The arrogance in the way they attempted to erect a "City on a hill" and they themselves were guilty of stealing, and covetousness, not to mention murder, and false testimony in their dealings with the Indians, overwhelms me. And the thought of not only preaching the Gospel, but legislating it is absurd. . Human beings can't legislate as to what is in a person's heart. Only God can do that.

Please do not disrespect our forefathers like that. While I do not support New England Congregationalism, I cannot abide this distortion of history. Those colonists were faithful Reformed people living in unusual circumstances.

John Cotton committed no murders, tortured no Indians, and made no attempt to legislate the Gospel. Nor did he try to legislate what is in a person's heart. His system is not mine, but I do not seek to slander his memory.
 

BayouHuguenot

Puritanboard Clerk
And the thought of not only preaching the Gospel, but legislating it is absurd. . Human beings can't legislate as to what is in a person's heart. Only God can do that.

[/QUOTE]

The Satanist believes he can practice his religion by sacrificing virgins and torturing animals. Are you going to impose your morality and legislate against the dictates of his conscience?
 

Reformed Covenanter

Cancelled Commissioner
The argument that everything in the Mosaic covenant has been set aside would also mean that the Decalogue has been set aside, since it was not given before Moses.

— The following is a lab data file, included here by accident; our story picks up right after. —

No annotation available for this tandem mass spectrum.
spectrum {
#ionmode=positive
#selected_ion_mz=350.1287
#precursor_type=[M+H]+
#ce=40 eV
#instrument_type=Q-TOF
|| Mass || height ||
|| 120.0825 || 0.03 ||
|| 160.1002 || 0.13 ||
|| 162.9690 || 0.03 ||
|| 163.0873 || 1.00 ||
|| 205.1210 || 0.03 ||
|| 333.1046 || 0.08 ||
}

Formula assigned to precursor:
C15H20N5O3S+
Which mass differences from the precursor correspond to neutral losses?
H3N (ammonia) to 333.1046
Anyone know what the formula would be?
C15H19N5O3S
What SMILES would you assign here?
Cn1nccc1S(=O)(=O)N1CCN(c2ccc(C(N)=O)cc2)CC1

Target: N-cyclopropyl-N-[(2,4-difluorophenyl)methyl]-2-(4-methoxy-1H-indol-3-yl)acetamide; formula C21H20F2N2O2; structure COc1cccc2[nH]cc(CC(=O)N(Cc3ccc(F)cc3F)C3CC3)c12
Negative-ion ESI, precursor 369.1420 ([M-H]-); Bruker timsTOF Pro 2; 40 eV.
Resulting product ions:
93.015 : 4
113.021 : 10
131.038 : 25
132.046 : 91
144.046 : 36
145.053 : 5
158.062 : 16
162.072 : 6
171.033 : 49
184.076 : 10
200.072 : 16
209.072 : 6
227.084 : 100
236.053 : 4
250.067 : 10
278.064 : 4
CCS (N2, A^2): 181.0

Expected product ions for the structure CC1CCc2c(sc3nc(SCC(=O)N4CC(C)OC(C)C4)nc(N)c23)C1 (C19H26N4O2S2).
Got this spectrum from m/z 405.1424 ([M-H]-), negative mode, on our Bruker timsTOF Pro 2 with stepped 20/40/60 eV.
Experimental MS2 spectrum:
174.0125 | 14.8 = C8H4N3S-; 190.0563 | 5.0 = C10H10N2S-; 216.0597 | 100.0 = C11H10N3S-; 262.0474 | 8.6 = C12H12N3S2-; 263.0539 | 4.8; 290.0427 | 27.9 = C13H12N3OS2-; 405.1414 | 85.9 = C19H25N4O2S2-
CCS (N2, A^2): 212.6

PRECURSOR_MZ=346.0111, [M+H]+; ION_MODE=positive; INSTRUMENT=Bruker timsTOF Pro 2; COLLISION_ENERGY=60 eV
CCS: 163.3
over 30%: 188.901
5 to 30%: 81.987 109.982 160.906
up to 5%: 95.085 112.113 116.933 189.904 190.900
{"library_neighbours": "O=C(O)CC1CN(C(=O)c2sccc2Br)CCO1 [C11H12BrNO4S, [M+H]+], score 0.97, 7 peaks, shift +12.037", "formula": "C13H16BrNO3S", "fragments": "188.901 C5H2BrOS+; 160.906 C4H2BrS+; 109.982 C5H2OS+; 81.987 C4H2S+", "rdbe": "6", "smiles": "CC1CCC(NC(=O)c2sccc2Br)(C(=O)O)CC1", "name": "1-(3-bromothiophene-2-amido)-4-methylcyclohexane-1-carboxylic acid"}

After making this comment I was accused by Puritan Sailor (I refuse to answer him directly until he repents) of denying that the law of God was given in creation; however, that is not what I actually said. If you adopt the Klienian idea that nothing in the Mosaic covenant can be binding today, then you cannot hold that the Decalogue is binding, as this summary of the moral law was not given until Moses. So the Klienian cannot argue that the moral law was given in creation, he must assume that it was unique to the Mosaic covenant and, therefore, according to his logic, not applicable today. Another problem for the Klienian is how does he argue that bestiality is not prohibited toady, since this was forbidden in the Mosaic economy but not beforehand?

Also it should be remembered that Theonomists believe that the penal sanctions of the judicial law of Moses are part of God's moral law - every bit as much as the Decalogue is - and therefore are universally binding upon all. Keep in mind that the penalties are quoted in the Larger Catechism as expositions of the moral law of God.
 

Reformed Covenanter

Cancelled Commissioner
Readers should note that the idea that the penal sanctions of the judicial law of Moses were unique to the Old Covenant is contrary to WCF 7:5 which reads: